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'69 1750 Spider Veloce (Euro)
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Discussion Starter · #1 ·
Hi all,
I’m looking into lift options for our garage to be able to safely work under my Spider (exhaust, tranny, suspension, etc.). We don’t have the floor space for a 2-post hoist, let alone a 4-post hoist. What should I consider as lift options?
 

· But Mad North-Northwest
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I keep looking at the QuickJack as people seem happy with them.

Honestly, though, every time I do the analysis I pretty much determine it's not worth it for me personally. I've got very good jack stands and a good jack, and I can get the Spider up and level on four stands pretty quickly and easily. Probably faster than I could get the QuickJack set up, honestly.
 

· But Mad North-Northwest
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Yeah, I've kind of come to the conclusion that none of the portable options are that great compared to just sticking with the stands.

A two-post would definitely be nice but I just don't really have the space.
 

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2,348 Posts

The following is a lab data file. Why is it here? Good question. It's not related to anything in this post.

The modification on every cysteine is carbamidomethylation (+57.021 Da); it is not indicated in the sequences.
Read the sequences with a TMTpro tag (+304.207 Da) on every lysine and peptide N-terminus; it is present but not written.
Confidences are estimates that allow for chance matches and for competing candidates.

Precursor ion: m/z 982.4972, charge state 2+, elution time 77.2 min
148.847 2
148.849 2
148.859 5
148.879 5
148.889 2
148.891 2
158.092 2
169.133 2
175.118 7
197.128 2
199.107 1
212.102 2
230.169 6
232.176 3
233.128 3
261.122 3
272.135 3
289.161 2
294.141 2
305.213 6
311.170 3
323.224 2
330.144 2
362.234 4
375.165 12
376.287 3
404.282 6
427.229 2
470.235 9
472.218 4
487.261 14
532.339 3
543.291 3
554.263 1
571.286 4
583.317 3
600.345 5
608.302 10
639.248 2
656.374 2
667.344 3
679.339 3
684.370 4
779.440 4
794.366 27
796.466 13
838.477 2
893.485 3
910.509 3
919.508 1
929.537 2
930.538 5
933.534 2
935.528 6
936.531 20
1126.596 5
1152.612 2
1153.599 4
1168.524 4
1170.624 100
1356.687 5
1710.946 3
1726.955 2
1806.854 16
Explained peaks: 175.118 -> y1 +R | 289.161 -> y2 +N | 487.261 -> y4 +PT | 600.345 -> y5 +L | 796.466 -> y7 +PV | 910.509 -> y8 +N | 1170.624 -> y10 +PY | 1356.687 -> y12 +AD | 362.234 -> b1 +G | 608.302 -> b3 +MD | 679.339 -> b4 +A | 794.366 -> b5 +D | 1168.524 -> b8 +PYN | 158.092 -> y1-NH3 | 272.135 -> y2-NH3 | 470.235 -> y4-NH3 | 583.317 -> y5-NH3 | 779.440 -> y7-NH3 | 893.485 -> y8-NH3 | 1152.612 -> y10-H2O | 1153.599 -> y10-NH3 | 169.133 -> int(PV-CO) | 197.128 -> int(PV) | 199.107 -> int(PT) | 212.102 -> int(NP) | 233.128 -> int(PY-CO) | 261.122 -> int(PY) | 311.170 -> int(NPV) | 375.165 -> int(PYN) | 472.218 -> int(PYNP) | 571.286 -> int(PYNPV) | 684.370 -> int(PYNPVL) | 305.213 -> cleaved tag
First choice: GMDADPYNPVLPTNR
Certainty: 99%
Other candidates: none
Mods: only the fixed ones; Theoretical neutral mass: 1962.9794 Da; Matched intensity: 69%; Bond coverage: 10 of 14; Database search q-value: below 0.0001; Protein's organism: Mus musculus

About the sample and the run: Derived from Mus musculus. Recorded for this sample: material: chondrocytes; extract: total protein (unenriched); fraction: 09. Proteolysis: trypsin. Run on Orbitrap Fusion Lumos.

A 4 post can fit in a footprint no larger than a standard garage parking space. The only limitation is ceiling height. You can put a 4 post in a low ceiling garage, it’s just a lot less useful. You can also get wheels for a 4 post that would let you work outside at full height if ceiling height is an issue.

A 2 post has to be wider and you have to worry about the type of concrete you have.

Failing that, there’s the quickjack. If you have some width but can’t have it permanently used, there’s also the Max Jax, which is a 2 post with columns that can be wheeled out of the way.

Finally, if you have a bigger budget or capacity to do concrete work yourself, there’s in-floor lift options (including low-rise ones).
 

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You might consider a maxjax. I have one. Its virture is it is easily and quickly unbolted and rolled to the side of the garage. Its main vice is the limitations of it being a mid lift device, but thats certainly better than jackstands. MaxJax
 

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1994 Spider Veloce Ce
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472 Posts
Love my quick jack 5000. Lifts up to 5000 LBS with 2 feet of clearance. Set up takes me 15 minutes and when not in use stores under the car. Prices are all over the place got mine thru Home Depot for under $1200 interest free fo 18 months. Very well built highly recommend.
 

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'69 1750 Spider Veloce (Euro)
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220 Posts
Discussion Starter · #9 ·
Love my quick jack 5000. Lifts up to 5000 LBS with 2 feet of clearance. Set up takes me 15 minutes and when not in use stores under the car. Prices are all over the place got mine thru Home Depot for under $1200 interest free fo 18 months. Very well built highly recommend.
Are the platforms not too long to slide in between the two tires? Their website implies that the minimum distance is too long for my Spider.